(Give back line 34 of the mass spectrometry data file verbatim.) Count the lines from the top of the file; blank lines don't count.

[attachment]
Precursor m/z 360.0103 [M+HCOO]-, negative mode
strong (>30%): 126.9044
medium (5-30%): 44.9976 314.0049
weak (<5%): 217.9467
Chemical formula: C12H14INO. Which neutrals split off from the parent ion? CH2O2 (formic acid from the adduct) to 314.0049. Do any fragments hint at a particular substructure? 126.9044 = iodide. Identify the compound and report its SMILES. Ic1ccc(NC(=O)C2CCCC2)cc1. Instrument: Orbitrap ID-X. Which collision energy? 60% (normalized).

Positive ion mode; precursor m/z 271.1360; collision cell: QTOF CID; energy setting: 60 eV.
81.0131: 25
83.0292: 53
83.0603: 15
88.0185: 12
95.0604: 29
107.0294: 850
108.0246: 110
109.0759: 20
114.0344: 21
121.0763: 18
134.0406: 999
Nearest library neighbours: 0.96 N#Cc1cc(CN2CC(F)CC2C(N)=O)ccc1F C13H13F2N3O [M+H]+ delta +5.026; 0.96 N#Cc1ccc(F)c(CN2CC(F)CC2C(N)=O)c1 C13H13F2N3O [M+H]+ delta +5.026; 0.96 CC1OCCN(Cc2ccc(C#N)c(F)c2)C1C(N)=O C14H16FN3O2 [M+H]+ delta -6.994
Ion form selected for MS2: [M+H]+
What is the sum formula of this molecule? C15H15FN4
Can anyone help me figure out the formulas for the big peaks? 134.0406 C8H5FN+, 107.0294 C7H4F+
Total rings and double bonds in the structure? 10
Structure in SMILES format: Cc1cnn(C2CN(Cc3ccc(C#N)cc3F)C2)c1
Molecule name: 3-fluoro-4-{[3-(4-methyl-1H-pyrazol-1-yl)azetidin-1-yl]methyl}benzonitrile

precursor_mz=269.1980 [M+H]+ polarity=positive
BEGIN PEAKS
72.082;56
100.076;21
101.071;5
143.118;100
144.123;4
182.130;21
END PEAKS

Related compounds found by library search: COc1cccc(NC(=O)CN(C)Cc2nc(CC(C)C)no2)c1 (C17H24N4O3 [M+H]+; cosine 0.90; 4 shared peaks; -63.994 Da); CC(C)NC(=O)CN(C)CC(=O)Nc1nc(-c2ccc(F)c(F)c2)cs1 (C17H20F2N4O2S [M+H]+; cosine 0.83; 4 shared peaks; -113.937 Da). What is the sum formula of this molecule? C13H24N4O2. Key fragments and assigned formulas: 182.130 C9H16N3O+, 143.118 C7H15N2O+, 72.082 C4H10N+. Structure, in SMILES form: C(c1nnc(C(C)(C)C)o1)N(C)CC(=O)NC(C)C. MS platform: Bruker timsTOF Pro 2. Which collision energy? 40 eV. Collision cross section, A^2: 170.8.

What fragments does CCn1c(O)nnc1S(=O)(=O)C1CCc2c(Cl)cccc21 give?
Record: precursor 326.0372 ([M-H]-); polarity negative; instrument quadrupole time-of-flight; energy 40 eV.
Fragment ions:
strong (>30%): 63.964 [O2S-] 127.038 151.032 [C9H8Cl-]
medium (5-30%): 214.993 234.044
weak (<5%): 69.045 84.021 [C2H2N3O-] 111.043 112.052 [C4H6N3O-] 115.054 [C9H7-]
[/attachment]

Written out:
Related compounds found by library search: COc1cccc(NC(=O)CN(C)Cc2nc(CC(C)C)no2)c1 (C17H24N4O3 [M+H]+; cosine 0.90; 4 shared peaks; -63.994 Da); CC(C)NC(=O)CN(C)CC(=O)Nc1nc(-c2ccc(F)c(F)c2)cs1 (C17H20F2N4O2S [M+H]+; cosine 0.83; 4 shared peaks; -113.937 Da). What is the sum formula of this molecule? C13H24N4O2. Key fragments and assigned formulas: 182.130 C9H16N3O+, 143.118 C7H15N2O+, 72.082 C4H10N+. Structure, in SMILES form: C(c1nnc(C(C)(C)C)o1)N(C)CC(=O)NC(C)C. MS platform: Bruker timsTOF Pro 2. Which collision energy? 40 eV. Collision cross section, A^2: 170.8.